From inside your ribs, stretch your spine down toward your legs and up through the top of the head. Gaze softly at a fixed point on the floor in front of you – your Drishti. Once you feel stable, you can take your arms up overhead.
Tree pose is a great asana to strengthen your entire leg – from the thigh to the calf, ankle, and foot muscles. It also helps you gain strength and length in your core and spine and, thus, helps you to improve your posture and balance.
5. Warrior 3 (Virabhadrasana 3)
Actually, all Warrior positions, i.e. including Warrior 1 and Warrior 2, require a certain amount of balance. But having one leg lifted in this Warrior pose makes it a more challenging balancing pose in your yoga practice.
Start in a standing position such as Mountain pose (I told you!). Keep one leg rooted and perpendicular to the ground while raising the other leg and extending it backward. Press the top of the standing leg back toward the heel and push it firmly into the ground. Stretch your arms and the extended leg away from each other.
Keep the hips squared and press the tailbone firmly into the pelvis. The arms, torso, and extended raised leg should be positioned relatively parallel to the floor. The gaze is forward or down.
Warrior 3 is a great balancing pose that also strengthens the ankles and legs as well as the shoulders, abdominals, and back muscles. It will certainly improve your balance and posture.
Now it’s time that you roll out your yoga mat and start playing with some beginner yoga balance poses. Matt Giordano’s class Focus does exactly what it says on the label: find focus and steadiness in a series of beginner yoga poses for balance.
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4. Five Advanced Yoga Balance Poses
Ready to take your balancing poses one step further? Then let’s explore some more advanced yoga poses for balance. Don’t forget to keep your playful attitude and leave your ego outside the yoga mat.
1. Half Moon (Ardha Chandrasana)
Although the poses get a bit more advanced, the starting point is still the same: Tadasana. From there, extend one leg back so that it is parallel to the ground and flex the foot. The hand of the standing-leg side is on the floor in front of you and slightly outwards. Straighten the other hand is up so that the fingertips move in opposite directions.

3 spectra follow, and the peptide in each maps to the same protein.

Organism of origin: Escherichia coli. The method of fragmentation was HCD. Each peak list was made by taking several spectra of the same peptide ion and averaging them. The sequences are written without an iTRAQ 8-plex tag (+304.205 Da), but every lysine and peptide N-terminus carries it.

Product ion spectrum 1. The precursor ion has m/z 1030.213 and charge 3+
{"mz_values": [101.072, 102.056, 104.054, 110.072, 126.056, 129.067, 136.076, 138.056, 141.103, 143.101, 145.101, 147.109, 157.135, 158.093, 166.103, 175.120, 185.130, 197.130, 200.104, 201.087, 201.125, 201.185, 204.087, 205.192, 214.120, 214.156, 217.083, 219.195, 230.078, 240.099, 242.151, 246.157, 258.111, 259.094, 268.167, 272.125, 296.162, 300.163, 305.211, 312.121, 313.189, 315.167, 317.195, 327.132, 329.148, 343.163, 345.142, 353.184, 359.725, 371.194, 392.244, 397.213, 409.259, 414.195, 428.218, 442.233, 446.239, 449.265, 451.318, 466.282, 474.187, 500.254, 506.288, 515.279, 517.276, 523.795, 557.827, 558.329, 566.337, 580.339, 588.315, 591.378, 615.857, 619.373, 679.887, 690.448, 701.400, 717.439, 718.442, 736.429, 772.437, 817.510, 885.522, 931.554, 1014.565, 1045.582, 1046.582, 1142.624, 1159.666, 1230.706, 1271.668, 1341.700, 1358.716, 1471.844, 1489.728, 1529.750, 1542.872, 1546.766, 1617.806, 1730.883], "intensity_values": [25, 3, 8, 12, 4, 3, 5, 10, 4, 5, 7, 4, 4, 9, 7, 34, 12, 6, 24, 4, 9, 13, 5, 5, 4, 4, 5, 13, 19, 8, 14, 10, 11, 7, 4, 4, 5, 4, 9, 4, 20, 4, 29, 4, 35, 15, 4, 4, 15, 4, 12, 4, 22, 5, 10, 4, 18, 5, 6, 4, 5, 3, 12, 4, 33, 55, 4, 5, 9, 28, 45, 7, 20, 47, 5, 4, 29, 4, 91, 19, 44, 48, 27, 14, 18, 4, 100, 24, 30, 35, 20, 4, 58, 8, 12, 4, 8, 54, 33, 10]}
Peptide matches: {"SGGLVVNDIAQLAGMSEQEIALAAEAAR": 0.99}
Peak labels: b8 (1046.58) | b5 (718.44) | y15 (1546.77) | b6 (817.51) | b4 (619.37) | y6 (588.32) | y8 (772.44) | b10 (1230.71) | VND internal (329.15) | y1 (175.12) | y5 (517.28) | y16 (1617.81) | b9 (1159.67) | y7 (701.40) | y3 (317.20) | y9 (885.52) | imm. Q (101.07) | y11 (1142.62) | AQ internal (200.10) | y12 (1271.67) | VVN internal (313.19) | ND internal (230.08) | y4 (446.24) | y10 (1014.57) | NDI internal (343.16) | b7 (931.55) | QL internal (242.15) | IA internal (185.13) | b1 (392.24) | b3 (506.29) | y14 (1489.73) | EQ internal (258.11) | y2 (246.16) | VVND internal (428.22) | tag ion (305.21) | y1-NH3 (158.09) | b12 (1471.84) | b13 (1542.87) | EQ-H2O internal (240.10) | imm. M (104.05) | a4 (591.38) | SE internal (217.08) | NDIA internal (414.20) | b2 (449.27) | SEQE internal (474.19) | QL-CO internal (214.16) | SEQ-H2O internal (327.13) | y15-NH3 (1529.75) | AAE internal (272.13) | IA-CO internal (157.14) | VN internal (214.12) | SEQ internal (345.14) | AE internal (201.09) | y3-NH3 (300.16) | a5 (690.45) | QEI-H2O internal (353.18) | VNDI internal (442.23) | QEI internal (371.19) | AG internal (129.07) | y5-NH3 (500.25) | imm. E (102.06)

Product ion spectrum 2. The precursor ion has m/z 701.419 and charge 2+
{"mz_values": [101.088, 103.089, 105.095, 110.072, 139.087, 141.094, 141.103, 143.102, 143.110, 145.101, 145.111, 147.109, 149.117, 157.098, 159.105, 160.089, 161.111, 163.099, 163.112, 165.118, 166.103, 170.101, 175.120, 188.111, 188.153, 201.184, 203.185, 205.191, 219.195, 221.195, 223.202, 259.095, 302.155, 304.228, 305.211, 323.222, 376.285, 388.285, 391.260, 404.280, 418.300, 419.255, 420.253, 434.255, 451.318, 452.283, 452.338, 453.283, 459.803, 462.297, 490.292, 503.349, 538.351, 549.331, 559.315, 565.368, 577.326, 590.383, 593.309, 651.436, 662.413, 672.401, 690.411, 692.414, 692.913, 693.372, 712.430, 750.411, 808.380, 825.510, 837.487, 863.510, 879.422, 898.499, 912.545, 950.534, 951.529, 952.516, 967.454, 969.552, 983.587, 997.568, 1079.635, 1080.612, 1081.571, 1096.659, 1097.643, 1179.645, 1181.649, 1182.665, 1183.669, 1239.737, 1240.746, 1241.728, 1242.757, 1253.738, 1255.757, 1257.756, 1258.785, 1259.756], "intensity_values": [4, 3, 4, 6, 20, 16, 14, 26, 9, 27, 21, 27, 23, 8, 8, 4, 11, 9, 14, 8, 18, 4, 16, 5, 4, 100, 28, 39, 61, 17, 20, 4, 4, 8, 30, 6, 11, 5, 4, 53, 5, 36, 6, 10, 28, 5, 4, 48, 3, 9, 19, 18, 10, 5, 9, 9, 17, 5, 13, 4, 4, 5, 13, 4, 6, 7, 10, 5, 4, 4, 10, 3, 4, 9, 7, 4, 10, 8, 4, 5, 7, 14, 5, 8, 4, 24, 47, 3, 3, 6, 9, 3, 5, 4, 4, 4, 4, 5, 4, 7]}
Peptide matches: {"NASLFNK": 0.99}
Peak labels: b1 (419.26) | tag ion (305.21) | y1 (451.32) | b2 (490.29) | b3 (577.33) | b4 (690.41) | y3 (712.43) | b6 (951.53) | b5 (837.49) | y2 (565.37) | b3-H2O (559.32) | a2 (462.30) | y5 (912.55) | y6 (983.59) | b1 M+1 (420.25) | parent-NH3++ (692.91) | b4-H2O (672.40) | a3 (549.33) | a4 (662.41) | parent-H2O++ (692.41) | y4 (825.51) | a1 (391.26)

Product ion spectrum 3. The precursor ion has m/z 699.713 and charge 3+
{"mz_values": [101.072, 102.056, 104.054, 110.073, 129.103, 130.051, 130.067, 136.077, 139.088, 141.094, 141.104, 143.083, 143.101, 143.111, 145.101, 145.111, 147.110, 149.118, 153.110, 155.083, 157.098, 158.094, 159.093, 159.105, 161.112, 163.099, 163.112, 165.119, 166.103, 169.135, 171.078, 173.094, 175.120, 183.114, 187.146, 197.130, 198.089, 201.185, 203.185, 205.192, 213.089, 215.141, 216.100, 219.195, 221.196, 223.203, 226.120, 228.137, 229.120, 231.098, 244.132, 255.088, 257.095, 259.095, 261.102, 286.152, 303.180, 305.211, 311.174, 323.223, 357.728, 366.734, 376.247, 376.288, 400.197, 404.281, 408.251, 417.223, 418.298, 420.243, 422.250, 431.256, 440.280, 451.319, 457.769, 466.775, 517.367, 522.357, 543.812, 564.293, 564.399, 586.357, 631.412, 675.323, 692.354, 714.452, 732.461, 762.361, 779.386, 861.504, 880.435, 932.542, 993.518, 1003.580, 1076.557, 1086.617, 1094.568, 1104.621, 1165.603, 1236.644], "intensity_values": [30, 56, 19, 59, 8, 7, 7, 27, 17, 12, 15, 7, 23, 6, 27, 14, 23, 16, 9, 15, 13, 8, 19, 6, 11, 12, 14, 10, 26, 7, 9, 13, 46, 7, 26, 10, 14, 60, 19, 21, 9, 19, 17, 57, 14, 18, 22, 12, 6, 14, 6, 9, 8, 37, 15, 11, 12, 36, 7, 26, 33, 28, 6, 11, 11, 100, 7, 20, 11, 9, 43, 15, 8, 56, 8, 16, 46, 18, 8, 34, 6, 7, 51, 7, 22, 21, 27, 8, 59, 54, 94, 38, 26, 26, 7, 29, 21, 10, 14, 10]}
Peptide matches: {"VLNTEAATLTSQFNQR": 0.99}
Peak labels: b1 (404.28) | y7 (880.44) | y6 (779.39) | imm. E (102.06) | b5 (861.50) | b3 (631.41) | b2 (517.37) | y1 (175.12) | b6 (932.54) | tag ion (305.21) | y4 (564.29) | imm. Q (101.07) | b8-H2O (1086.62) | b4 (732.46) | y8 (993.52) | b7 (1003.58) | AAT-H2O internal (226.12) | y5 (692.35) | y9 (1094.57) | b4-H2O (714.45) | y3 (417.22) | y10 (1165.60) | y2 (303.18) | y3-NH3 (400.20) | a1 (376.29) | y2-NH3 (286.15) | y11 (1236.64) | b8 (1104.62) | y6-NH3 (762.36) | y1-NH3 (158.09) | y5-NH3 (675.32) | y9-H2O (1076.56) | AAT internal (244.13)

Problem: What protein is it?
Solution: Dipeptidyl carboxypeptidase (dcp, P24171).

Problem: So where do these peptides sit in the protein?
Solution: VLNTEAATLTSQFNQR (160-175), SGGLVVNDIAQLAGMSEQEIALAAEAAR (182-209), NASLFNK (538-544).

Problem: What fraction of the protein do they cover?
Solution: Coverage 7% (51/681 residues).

The body weight should mainly be supported by the standing leg so that there’s very little weight on the bottom hand. Rather use it only to control your balance.
Avoid collapsing the torso down but rotate it toward the sky instead. You can look either up or down, depending on the condition of your neck.
Apart from improving your balance, this yoga pose also strengthens the abdomen, the ankles, the thighs, the buttocks, and the spine. It also stretches the legs, the shoulders, the chest and the spine.
2. Dancer’s Pose (Natarajasana)
If you’ve managed Half Moon, Dancer’s pose is not far away from you. This advanced yoga balance pose is a great reminder to maintain a playful attitude while trying to stand on one leg.
Start standing in Tadasana and bring the bodyweight onto one foot. Bend the knee of the other leg and begin to lift the heel up toward the buttocks. Reach back with the hand of the same side to grasp the outside of the foot or ankle. Push the foot into the hand and vice versa to lift the bent leg and foot further away from the ground.
Only when you can’t lift the leg any further, start bending the torso forward. Reach the arm of the standing-leg side out to the front. Your gaze follows your fingertips.
Avoid compression in the lower back by actively lifting the pubic bone toward the navel. At the same time, press the tailbone down toward the floor.
Balancing in this pose strengthens the legs and ankles. It also stretches the shoulders and chest as well as the thighs, groins, and abdomen.